UPDATED: Framingham City Council Approves $284.4 Million Budget; Mayor Spicer Originally Proposed $301 Million Budget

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FRAMINGHAM – The Framingham City Council last night approved a $284.4 million budget for fiscal year 2021, which starts July 1.

The budget now heads back to Mayor Yvonne Spicer for her signature.

On April 30, Mayor Spicer submitted a $301 million budget for the fiscal year that starts on July 1. That budget was $4.5 million increase.

On May 18, Mayor Spicer adjusted her budget due to COVID-19, and submitted a budget of $298.1 million, after laying off a dozen employees and furloughing another 7 employees.

During the budget process, Superintendent of Framingham Public Schools Bob Tremblay proposed to eliminate the lease of the school departments administrative offices at the Perini Building at a cost of more than $500,000 for 3 years, to help save money.

And Supt. Tremblay and the School Committee agreed to eliminate two executive positions at more than $100,000 a year from the budget to help save money.

“The pandemic has brought out the need to make drastic shifts, administrative budget cuts, and cancel plans for supports our schools really need. While we did that because of COVID-19’s detrimental fiscal impact, we still strive to do the absolute best we can for our students, educators, and community at the number approved tonight. I am so relieved that during this crisis we have so far avoided the need to lay off an educator, cut educator pay, or remove critical curriculum and supports. Schools have immense challenges, now made slightly easier by having a supportive vote by the City Council tonight,” said School Committee Chair Adam Freudberg, in a statement.

The Framingham Public Schools budget is $140.9 million.

Keefe Technical’s Framingham assessment is $9.468 million.

“With this single action to accept the School Committee and Superintendent’s operating and capital recommendations, the planning for the ultimate unknown of exactly what schools will look like this fall is now supported with a well thought out financial plan. We must continue to address the next steps together, while not losing sight that we still must advocate and secure federal and state funding to help all city needs. Thank you to Chair George King, and Finance Chair Adam Steiner for working so closely with the School Committee and FPS over the last few months to make tonight’s final passage a truly collaborative process resulting with a statement that education remains a top priority for Framingham, said Freudberg, who represents District 4.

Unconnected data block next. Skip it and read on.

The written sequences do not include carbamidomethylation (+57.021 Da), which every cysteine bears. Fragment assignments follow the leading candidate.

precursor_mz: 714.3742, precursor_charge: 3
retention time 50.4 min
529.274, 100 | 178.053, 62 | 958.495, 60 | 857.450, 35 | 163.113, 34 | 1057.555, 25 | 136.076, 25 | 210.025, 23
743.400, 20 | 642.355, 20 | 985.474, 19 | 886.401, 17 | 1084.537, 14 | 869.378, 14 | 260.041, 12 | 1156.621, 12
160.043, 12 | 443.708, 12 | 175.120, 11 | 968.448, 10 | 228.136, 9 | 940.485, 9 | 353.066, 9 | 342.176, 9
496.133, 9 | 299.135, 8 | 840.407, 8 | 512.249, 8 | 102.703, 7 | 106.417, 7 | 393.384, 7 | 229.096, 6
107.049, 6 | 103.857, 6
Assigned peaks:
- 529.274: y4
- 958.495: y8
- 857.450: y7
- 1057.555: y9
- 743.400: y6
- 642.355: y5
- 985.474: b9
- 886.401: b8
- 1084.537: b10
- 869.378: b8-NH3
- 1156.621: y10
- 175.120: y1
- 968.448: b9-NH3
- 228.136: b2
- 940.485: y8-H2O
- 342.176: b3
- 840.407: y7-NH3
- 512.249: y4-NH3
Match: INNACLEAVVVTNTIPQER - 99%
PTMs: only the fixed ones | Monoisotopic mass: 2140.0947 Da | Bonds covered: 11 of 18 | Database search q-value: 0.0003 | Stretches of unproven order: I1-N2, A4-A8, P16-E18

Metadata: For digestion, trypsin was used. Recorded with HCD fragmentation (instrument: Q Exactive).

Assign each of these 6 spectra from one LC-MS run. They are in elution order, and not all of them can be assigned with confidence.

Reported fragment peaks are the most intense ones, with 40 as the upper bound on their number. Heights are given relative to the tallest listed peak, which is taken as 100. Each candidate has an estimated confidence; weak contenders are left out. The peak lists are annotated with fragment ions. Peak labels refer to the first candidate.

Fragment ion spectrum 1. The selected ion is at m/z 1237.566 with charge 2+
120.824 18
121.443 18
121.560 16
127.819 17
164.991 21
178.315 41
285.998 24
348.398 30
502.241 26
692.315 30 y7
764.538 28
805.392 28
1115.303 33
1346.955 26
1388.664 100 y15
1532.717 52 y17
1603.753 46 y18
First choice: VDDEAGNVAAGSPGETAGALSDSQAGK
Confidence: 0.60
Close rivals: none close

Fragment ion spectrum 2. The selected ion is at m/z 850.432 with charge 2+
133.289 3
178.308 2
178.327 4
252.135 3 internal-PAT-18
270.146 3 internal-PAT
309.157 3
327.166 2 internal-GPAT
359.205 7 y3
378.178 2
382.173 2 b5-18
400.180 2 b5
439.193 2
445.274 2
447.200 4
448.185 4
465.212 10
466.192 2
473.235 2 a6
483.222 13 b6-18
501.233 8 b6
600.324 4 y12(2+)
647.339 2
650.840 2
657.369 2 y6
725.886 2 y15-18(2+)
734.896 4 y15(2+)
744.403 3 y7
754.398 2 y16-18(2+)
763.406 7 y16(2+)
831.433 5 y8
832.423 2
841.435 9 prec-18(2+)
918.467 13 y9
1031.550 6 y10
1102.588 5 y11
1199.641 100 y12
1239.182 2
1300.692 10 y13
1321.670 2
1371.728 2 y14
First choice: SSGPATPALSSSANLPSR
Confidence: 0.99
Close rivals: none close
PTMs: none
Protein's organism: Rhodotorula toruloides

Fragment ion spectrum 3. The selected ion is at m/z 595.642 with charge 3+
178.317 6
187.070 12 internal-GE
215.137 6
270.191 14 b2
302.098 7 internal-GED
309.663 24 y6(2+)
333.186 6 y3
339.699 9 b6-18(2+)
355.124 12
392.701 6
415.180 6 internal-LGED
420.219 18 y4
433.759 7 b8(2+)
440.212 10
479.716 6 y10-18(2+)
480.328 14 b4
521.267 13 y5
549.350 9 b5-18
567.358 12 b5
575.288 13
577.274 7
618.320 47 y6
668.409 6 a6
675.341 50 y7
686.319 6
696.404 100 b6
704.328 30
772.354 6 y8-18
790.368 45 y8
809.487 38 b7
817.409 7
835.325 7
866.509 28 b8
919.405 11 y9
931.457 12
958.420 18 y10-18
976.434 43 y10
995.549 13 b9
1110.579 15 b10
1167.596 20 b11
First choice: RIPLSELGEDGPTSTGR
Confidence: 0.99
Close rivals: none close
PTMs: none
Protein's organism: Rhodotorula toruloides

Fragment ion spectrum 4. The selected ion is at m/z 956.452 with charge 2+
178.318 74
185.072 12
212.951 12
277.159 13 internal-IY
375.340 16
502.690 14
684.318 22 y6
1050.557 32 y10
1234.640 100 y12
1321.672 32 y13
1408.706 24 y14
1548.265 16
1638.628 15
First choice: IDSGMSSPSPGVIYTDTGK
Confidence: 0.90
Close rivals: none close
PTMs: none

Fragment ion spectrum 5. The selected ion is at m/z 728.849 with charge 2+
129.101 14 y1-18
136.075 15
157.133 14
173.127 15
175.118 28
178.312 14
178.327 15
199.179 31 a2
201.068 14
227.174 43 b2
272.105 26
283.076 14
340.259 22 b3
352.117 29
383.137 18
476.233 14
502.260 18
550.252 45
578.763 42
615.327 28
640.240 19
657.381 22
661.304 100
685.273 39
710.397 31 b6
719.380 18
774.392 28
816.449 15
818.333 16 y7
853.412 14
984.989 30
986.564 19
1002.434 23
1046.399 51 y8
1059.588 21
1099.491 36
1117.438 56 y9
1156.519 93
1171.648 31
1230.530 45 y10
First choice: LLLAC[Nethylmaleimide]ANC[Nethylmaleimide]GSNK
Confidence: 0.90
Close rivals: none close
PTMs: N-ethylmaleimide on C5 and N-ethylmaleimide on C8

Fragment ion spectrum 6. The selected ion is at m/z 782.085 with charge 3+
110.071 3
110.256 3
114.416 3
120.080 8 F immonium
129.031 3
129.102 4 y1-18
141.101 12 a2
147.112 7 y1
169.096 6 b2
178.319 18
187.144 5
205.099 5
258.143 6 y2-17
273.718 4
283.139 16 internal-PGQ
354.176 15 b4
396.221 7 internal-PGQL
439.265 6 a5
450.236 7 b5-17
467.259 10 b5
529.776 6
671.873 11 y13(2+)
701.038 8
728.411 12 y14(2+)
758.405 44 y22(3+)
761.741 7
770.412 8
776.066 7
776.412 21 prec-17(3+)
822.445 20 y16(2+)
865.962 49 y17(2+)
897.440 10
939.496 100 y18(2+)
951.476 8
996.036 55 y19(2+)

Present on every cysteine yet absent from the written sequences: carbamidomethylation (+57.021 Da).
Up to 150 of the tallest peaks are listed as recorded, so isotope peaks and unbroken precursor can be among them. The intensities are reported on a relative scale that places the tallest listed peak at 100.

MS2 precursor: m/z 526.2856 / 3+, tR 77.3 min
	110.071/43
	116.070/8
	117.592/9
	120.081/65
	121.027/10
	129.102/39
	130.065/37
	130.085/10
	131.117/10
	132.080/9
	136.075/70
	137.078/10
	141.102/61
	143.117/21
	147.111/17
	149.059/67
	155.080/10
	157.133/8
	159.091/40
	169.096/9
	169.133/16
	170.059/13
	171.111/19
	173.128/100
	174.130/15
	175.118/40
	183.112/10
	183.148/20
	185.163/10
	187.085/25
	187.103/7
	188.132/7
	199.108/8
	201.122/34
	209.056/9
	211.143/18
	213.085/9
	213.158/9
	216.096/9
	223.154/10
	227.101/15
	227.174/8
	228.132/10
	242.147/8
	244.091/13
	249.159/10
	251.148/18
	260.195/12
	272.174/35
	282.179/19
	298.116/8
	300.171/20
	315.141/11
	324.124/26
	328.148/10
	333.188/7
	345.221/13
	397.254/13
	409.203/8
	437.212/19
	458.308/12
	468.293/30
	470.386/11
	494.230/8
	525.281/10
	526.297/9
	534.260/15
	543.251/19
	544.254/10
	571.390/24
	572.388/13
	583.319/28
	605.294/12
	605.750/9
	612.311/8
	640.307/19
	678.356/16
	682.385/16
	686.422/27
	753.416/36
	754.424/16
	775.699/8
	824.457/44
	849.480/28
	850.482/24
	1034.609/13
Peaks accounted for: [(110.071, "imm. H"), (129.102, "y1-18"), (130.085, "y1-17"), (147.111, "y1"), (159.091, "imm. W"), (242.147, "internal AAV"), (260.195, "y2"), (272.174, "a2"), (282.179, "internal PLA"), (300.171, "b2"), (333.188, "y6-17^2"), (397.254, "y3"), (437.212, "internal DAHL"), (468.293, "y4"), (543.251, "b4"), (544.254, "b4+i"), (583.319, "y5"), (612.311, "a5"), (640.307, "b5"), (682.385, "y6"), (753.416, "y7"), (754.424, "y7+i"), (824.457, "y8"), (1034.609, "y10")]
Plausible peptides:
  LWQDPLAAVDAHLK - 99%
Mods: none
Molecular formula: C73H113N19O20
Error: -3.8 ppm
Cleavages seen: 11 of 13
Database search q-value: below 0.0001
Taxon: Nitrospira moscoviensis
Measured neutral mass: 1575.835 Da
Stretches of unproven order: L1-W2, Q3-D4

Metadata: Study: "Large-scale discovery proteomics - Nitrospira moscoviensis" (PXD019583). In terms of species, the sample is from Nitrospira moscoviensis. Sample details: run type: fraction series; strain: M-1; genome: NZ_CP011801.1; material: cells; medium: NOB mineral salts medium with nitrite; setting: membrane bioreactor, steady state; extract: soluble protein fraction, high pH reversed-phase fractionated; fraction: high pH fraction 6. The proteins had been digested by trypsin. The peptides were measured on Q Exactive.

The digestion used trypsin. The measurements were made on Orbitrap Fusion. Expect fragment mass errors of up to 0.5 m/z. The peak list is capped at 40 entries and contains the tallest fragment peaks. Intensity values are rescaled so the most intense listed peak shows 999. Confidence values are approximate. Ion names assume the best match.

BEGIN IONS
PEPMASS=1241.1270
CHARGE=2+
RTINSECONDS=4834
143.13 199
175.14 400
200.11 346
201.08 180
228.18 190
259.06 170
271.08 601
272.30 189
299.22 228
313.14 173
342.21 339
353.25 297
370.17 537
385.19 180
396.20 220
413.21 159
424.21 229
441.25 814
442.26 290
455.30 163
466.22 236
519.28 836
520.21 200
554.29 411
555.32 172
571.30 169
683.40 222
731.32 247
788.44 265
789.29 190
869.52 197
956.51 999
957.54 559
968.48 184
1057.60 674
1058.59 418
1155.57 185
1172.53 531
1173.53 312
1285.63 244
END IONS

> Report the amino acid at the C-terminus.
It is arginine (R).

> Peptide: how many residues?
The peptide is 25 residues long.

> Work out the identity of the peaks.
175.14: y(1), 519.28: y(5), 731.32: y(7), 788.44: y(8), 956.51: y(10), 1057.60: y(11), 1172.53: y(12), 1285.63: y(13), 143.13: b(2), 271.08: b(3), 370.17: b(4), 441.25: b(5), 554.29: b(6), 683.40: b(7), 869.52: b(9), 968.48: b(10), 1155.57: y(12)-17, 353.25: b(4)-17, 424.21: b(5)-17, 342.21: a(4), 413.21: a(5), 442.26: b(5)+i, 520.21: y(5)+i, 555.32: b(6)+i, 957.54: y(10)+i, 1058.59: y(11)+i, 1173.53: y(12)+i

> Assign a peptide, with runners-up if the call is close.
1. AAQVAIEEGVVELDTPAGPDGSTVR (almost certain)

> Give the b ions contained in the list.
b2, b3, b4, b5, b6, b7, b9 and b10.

State leadership has told the Mayor, the 11-member City Council, and the 9-member School Committee that the state will have a budget shortfall of more than $5 billion and that the state may not be able to provide cities & towns with as much local aid as planned.

Some City Councilors hearing from Senate President Karen Spilka (D-Ashland), who also represents Framingham wanted to make deeper cuts in the fiscal year 2021 budget, but many of the votes were 6-5 split, to go with additional spending the Spicer Administration had requested.

The Framingham Police budget is $16.27 million. It includes new contractual raises Mayor Spicer negotiated for union members.

Along with the operating budget, the City Council also approved the capital projects budget and funding for the water & sewer enterprise funds.

Water was approved at $22.896 million and sewer at $29.269 million. These amounts will impact the rate users will see in their water & sewer bills over the next fiscal year.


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